I made Soroka my philanthropic partner because their mission is very similar to mine. It is about life and the future and that’s pretty much what this piece is about. They are installing the biggest “Star of David” piece in their new cancer center so it is very exciting.

JJ: How did “The Tattooed Torah” project come about?

MB: I was in Chicago promoting “Star of David” and was introduced to Beth Kopin, who was the daughter of Marvell Ginsburg, who had written  “The Tattooed Torah,” a renowned children’s book that has been educating young children about the Holocaust for over 30 years. Kopin was looking for someone to direct an animated short film based on the book. I said right on the spot that I will do it as I have always felt an affinity for children and the importance of knowing about the Holocaust and other genocides and never forgetting them.

So we are making the film and are almost finished. I got Ed Asner to be the voice of the main narrator as he is very philanthropic and very supportive of Jewish causes. He is a consummate professional. He came in super prepared and did a fantastic job. He lives his life for his work and goes at it a thousand percent. He has become a great friend.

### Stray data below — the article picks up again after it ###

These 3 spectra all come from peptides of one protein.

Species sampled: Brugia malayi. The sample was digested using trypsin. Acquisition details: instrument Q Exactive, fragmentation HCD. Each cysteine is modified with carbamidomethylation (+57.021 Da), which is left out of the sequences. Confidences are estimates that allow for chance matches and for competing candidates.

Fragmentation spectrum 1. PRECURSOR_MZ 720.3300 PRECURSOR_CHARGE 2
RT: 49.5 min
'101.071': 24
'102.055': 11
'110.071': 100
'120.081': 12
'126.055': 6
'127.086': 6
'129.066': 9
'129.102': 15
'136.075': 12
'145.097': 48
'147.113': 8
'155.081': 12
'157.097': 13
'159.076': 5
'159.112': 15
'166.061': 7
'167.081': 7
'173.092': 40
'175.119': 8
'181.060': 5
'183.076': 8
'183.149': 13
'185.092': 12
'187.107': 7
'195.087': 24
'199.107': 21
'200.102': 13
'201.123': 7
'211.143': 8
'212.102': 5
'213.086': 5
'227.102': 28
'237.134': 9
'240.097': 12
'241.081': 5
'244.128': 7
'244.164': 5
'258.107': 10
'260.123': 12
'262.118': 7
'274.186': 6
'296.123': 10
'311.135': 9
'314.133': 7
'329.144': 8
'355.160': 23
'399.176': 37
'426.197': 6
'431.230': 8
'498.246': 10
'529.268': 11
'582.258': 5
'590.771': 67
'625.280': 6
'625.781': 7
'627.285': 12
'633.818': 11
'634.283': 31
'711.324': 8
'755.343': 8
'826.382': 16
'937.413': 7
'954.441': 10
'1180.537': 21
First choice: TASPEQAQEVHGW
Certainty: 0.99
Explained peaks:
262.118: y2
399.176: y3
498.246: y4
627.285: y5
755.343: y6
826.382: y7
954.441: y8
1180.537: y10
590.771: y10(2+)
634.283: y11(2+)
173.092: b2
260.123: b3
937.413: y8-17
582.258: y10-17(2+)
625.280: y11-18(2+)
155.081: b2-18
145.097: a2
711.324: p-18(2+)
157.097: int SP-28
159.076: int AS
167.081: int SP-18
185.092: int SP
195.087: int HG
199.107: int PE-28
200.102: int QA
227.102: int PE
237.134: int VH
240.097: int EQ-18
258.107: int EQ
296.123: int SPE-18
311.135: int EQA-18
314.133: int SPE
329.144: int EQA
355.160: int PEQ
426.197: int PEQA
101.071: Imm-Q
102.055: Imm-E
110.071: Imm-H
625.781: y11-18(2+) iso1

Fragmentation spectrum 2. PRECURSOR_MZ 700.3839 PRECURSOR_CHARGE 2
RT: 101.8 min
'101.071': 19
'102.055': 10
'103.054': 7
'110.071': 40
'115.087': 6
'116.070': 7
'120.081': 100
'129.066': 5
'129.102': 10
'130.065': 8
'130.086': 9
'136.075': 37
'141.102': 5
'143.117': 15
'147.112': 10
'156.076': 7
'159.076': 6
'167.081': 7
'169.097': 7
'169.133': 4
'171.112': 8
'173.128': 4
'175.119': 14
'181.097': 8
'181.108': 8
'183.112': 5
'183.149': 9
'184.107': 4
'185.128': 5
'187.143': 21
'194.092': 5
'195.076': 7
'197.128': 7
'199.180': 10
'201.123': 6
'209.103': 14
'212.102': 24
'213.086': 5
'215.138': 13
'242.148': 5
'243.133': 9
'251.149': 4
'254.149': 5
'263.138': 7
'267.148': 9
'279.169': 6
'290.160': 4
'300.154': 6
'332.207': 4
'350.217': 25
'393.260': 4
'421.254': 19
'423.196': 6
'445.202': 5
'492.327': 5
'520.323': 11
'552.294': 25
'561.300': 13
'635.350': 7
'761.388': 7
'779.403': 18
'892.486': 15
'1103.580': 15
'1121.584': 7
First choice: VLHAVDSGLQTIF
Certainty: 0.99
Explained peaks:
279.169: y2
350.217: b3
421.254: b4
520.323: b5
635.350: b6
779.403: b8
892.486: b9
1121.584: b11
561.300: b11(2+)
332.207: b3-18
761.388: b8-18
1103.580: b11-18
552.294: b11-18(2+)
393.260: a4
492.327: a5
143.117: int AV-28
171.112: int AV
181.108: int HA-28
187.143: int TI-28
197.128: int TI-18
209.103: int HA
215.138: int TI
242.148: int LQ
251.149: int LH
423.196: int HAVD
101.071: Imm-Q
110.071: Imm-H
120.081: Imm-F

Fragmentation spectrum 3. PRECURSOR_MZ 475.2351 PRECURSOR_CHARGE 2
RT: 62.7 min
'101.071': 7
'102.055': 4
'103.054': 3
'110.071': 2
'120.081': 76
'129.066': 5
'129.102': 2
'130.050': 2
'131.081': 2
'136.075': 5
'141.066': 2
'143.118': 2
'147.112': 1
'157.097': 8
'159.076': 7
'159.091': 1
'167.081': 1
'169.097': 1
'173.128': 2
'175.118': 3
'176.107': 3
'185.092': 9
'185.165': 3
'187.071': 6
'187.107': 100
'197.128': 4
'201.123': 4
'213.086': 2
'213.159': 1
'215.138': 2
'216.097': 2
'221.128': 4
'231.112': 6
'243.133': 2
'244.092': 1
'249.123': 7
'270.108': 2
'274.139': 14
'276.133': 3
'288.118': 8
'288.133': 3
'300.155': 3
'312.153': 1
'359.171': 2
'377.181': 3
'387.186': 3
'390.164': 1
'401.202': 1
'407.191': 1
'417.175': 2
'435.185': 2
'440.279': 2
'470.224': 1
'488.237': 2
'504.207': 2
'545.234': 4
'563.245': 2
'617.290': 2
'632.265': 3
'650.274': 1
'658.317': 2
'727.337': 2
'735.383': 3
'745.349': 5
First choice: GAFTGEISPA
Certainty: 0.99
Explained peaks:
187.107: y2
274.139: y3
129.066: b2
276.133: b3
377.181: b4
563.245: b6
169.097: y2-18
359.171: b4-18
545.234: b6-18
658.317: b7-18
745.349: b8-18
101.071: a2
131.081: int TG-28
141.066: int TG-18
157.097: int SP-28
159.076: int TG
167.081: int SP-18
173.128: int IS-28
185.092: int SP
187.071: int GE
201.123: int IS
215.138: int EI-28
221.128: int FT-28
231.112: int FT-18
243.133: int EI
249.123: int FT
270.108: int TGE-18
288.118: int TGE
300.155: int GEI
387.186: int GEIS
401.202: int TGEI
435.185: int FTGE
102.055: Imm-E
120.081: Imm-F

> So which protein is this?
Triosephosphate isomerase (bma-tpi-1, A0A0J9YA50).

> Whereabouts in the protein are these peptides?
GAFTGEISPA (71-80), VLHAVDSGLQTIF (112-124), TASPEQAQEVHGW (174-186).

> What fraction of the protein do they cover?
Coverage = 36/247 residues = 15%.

JJ: What was it like working on the “Ride for the Living” documentary and filming in Krakow and Auschwitz?

MB: In 2013, The Jewish Community Center in Krakow came up with this idea to do a 60-mile bike ride from Auschwitz to the Krakow JCC, which could be seen as a kind of metaphor for leaving Auschwitz as an alive Jew instead of a dead one. So when I heard about the ride, I thought this was an amazing story. What started as just 16 people taking part has turned into over 250 people coming to participate from all over the world. The logistics of filming all those people riding through the Polish countryside at 60 miles [an hour] was crazy. We had drones, cameramen on motorcycles. We interviewed people during the three stops. The day before the ride, all the riders get a private tour of Auschwitz and we filmed a 90-year-old Holocaust survivor who had been in the camp and was taking part in the ride, in front of the bunk he was in and talking to the other riders. It was phenomenal. 

JJ: Had you visited Auschwitz before?

MB: I had never been to a death camp before. I lived in Europe when I was in my 20s and I guess I just wasn’t ready. I was afraid, I think. I filmed everywhere from the barbed wire fences to inside the gas chambers and crematorium. On one hand, it was horrifying and on the other a little difficult to really absorb it all because I was so focused on getting the shots for the film, so everything I felt I translated into getting the right shots and getting the best imagery to tell the story.

JJ: What do you want people to take away from the documentary?

MB: I want to hopefully stimulate a conversation of a much-needed dialogue about both the horrors of what happened but also the beauty of the resurgence of Jewish life in Krakow, which is a tribute to the human spirit.